Wednesday, December 18th, 2013
Although we may think that the body lives alone, it actually shares itself with many organisms including yeasts. The type that’s most common in dogs is called Malassezia and it exists happily on skin without causing a problem unless something happens to create havoc, giving the yeast the opportunity to overgrow. For example, an allergic flare-up is a fairly common cause. An allergy to what though? It could be to a food, or something in the environment. It can also be due to a hormone imbalance, or an immune deficiency (veterinarians can test for this) and if the dog happens to have excessive oil production of the skin (seborrhea), s/he is predisposed to yeast overgrowth to begin with. So, how do you know the problem is yeast? Read more Smelly, Itchy Dogs: Can It Be a Yeast Infection?
Tuesday, September 17th, 2013
Dogs can need dietary help for many reasons including being able to find a forever home. Anyone working in rescue knows this. It’s difficult to get a dog adopted into a good home if that dog has ongoing gastrointestinal troubles and that include anything from diarrhea to bloat, or is in kidney failure, liver failure, etc. There aren’t all that many people who will take on the financial and emotional challenge of a dog like that. My role has been to minimize the problem by dietary means, but even that can make it difficult to find an adopter because not everyone is willing to prepare a home-made diet. So, what do you do when you need to continue feeding a commercial diet, but improve things enough to make the dog more adoptable? Here are some of the dogs on my roster who ended up being adopted and treasured. They make my day whenever I think of them.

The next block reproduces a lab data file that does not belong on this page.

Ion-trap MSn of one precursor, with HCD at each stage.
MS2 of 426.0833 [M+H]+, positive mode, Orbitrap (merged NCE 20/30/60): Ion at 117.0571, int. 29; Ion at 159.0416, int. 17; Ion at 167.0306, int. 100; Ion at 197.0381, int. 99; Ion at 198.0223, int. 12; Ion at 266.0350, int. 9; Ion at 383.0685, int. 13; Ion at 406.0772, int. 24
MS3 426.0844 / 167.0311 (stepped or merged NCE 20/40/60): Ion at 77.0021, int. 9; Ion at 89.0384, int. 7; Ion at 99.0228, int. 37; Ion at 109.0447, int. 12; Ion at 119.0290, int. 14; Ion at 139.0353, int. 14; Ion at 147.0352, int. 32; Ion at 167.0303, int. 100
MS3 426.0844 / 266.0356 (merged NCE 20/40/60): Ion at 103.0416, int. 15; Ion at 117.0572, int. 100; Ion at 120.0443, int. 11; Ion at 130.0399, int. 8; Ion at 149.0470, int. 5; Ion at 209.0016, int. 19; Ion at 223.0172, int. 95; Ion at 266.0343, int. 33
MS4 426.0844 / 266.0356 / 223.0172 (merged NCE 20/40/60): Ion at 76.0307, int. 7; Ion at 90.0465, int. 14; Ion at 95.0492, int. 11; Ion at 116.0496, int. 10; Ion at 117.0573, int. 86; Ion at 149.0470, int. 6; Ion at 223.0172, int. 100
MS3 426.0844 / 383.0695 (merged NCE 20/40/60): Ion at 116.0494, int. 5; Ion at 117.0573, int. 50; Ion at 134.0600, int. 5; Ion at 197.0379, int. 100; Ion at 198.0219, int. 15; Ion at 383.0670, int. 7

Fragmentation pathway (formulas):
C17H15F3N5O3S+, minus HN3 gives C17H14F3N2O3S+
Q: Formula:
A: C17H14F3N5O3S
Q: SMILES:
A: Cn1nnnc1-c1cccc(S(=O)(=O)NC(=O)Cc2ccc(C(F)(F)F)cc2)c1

Read more Dietary Help for Dog Rescues
Tuesday, August 20th, 2013
Not every dog going through chemo has bad reactions, but a lot of them have one thing in common and that’s an aversion to eating. In the many years that I’ve been working with dogs and diets to help them, cancer patients are arguably the ones who taught me most about behavioral changes. Owners are understandably overwhelmed by the diagnosis of cancer, the schedule back and forth to the vet for treatments and follow-up, expense and ongoing fear. So, when the dog refuses to eat, it seems like all the effort and progress made to this point was pointless. But we don’t give up. Although there isn’t a one size-fits-all-solution, at least one (and hopefully more) of these things can help your dog: Read more Feeding a Dog During Chemotherapy
Monday, June 10th, 2013